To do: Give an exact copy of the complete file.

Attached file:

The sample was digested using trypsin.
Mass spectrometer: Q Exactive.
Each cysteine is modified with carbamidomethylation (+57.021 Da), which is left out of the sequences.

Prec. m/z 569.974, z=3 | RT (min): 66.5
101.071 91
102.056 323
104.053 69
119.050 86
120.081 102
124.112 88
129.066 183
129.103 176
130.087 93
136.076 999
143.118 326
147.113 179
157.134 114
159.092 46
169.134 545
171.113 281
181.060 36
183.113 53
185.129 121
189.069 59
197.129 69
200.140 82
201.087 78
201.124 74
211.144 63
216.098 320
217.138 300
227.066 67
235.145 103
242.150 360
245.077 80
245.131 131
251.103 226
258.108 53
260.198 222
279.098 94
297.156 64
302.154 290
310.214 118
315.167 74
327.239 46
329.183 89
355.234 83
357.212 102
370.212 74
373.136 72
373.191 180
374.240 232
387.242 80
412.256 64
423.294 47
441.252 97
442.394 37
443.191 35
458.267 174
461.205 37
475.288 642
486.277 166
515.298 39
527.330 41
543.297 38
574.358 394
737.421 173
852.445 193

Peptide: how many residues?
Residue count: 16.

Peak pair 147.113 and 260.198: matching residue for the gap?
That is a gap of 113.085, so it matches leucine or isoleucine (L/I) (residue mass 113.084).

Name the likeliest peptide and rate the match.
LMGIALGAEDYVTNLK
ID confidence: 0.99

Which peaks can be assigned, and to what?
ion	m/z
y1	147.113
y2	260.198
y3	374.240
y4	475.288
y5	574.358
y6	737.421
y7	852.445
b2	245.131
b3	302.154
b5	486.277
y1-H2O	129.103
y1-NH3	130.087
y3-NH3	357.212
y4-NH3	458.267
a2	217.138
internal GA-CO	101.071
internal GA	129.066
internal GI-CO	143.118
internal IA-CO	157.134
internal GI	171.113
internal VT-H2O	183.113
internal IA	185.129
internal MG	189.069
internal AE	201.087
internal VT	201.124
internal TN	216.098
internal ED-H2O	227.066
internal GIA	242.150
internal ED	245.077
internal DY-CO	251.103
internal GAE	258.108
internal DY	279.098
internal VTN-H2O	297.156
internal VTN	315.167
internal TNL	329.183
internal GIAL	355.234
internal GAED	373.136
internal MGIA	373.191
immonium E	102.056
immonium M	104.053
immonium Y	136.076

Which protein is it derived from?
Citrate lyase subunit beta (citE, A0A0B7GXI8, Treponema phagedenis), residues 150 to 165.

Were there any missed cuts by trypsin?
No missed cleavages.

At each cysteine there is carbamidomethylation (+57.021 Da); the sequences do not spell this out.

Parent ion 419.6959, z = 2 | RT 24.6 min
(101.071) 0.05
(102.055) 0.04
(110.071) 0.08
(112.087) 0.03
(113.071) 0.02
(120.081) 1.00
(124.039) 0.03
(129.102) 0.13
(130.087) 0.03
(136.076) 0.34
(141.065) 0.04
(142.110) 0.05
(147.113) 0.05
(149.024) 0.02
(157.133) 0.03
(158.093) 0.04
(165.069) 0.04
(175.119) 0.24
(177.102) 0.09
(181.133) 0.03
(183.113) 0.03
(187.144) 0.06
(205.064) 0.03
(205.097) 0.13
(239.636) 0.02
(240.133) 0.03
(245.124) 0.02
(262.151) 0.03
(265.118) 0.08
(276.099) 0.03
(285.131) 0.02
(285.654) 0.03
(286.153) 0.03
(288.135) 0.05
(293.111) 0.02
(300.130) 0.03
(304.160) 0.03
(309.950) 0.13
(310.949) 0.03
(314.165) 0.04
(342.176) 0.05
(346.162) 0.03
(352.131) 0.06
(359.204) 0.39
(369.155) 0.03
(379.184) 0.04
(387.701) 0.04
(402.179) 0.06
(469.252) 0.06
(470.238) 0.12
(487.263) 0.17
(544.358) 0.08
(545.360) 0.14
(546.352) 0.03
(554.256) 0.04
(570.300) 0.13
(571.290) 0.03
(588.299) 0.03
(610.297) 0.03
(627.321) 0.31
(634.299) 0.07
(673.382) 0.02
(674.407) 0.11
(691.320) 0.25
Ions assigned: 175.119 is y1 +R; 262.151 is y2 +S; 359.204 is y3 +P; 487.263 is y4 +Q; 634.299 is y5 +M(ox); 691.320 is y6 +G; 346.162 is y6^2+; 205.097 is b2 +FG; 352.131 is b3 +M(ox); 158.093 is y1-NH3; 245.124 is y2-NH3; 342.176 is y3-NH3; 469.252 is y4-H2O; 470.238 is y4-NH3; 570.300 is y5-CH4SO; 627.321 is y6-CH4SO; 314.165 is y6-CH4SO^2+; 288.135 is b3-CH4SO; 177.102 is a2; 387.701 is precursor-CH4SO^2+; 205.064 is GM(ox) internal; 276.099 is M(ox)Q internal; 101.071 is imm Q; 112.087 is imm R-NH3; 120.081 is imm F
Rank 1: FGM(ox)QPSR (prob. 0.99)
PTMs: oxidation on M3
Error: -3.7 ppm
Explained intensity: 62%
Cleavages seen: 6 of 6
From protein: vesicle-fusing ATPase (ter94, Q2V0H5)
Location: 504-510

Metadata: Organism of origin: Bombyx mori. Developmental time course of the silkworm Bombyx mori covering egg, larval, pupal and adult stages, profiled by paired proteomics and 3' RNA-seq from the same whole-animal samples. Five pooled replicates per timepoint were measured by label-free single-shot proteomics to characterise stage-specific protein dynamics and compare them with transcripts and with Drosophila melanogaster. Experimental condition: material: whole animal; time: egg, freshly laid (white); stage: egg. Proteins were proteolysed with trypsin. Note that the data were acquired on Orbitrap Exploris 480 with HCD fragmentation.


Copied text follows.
The sample was digested using trypsin.
Mass spectrometer: Q Exactive.
Each cysteine is modified with carbamidomethylation (+57.021 Da), which is left out of the sequences.

Prec. m/z 569.974, z=3 | RT (min): 66.5
101.071 91
102.056 323
104.053 69
119.050 86
120.081 102
124.112 88
129.066 183
129.103 176
130.087 93
136.076 999
143.118 326
147.113 179
157.134 114
159.092 46
169.134 545
171.113 281
181.060 36
183.113 53
185.129 121
189.069 59
197.129 69
200.140 82
201.087 78
201.124 74
211.144 63
216.098 320
217.138 300
227.066 67
235.145 103
242.150 360
245.077 80
245.131 131
251.103 226
258.108 53
260.198 222
279.098 94
297.156 64
302.154 290
310.214 118
315.167 74
327.239 46
329.183 89
355.234 83
357.212 102
370.212 74
373.136 72
373.191 180
374.240 232
387.242 80
412.256 64
423.294 47
441.252 97
442.394 37
443.191 35
458.267 174
461.205 37
475.288 642
486.277 166
515.298 39
527.330 41
543.297 38
574.358 394
737.421 173
852.445 193

Peptide: how many residues?
Residue count: 16.

Peak pair 147.113 and 260.198: matching residue for the gap?
That is a gap of 113.085, so it matches leucine or isoleucine (L/I) (residue mass 113.084).

Name the likeliest peptide and rate the match.
LMGIALGAEDYVTNLK
ID confidence: 0.99

Which peaks can be assigned, and to what?
ion	m/z
y1	147.113
y2	260.198
y3	374.240
y4	475.288
y5	574.358
y6	737.421
y7	852.445
b2	245.131
b3	302.154
b5	486.277
y1-H2O	129.103
y1-NH3	130.087
y3-NH3	357.212
y4-NH3	458.267
a2	217.138
internal GA-CO	101.071
internal GA	129.066
internal GI-CO	143.118
internal IA-CO	157.134
internal GI	171.113
internal VT-H2O	183.113
internal IA	185.129
internal MG	189.069
internal AE	201.087
internal VT	201.124
internal TN	216.098
internal ED-H2O	227.066
internal GIA	242.150
internal ED	245.077
internal DY-CO	251.103
internal GAE	258.108
internal DY	279.098
internal VTN-H2O	297.156
internal VTN	315.167
internal TNL	329.183
internal GIAL	355.234
internal GAED	373.136
internal MGIA	373.191
immonium E	102.056
immonium M	104.053
immonium Y	136.076

Which protein is it derived from?
Citrate lyase subunit beta (citE, A0A0B7GXI8, Treponema phagedenis), residues 150 to 165.

Were there any missed cuts by trypsin?
No missed cleavages.

At each cysteine there is carbamidomethylation (+57.021 Da); the sequences do not spell this out.

Parent ion 419.6959, z = 2 | RT 24.6 min
(101.071) 0.05
(102.055) 0.04
(110.071) 0.08
(112.087) 0.03
(113.071) 0.02
(120.081) 1.00
(124.039) 0.03
(129.102) 0.13
(130.087) 0.03
(136.076) 0.34
(141.065) 0.04
(142.110) 0.05
(147.113) 0.05
(149.024) 0.02
(157.133) 0.03
(158.093) 0.04
(165.069) 0.04
(175.119) 0.24
(177.102) 0.09
(181.133) 0.03
(183.113) 0.03
(187.144) 0.06
(205.064) 0.03
(205.097) 0.13
(239.636) 0.02
(240.133) 0.03
(245.124) 0.02
(262.151) 0.03
(265.118) 0.08
(276.099) 0.03
(285.131) 0.02
(285.654) 0.03
(286.153) 0.03
(288.135) 0.05
(293.111) 0.02
(300.130) 0.03
(304.160) 0.03
(309.950) 0.13
(310.949) 0.03
(314.165) 0.04
(342.176) 0.05
(346.162) 0.03
(352.131) 0.06
(359.204) 0.39
(369.155) 0.03
(379.184) 0.04
(387.701) 0.04
(402.179) 0.06
(469.252) 0.06
(470.238) 0.12
(487.263) 0.17
(544.358) 0.08
(545.360) 0.14
(546.352) 0.03
(554.256) 0.04
(570.300) 0.13
(571.290) 0.03
(588.299) 0.03
(610.297) 0.03
(627.321) 0.31
(634.299) 0.07
(673.382) 0.02
(674.407) 0.11
(691.320) 0.25
Ions assigned: 175.119 is y1 +R; 262.151 is y2 +S; 359.204 is y3 +P; 487.263 is y4 +Q; 634.299 is y5 +M(ox); 691.320 is y6 +G; 346.162 is y6^2+; 205.097 is b2 +FG; 352.131 is b3 +M(ox); 158.093 is y1-NH3; 245.124 is y2-NH3; 342.176 is y3-NH3; 469.252 is y4-H2O; 470.238 is y4-NH3; 570.300 is y5-CH4SO; 627.321 is y6-CH4SO; 314.165 is y6-CH4SO^2+; 288.135 is b3-CH4SO; 177.102 is a2; 387.701 is precursor-CH4SO^2+; 205.064 is GM(ox) internal; 276.099 is M(ox)Q internal; 101.071 is imm Q; 112.087 is imm R-NH3; 120.081 is imm F
Rank 1: FGM(ox)QPSR (prob. 0.99)
PTMs: oxidation on M3
Error: -3.7 ppm
Explained intensity: 62%
Cleavages seen: 6 of 6
From protein: vesicle-fusing ATPase (ter94, Q2V0H5)
Location: 504-510

Metadata: Organism of origin: Bombyx mori. Developmental time course of the silkworm Bombyx mori covering egg, larval, pupal and adult stages, profiled by paired proteomics and 3' RNA-seq from the same whole-animal samples. Five pooled replicates per timepoint were measured by label-free single-shot proteomics to characterise stage-specific protein dynamics and compare them with transcripts and with Drosophila melanogaster. Experimental condition: material: whole animal; time: egg, freshly laid (white); stage: egg. Proteins were proteolysed with trypsin. Note that the data were acquired on Orbitrap Exploris 480 with HCD fragmentation.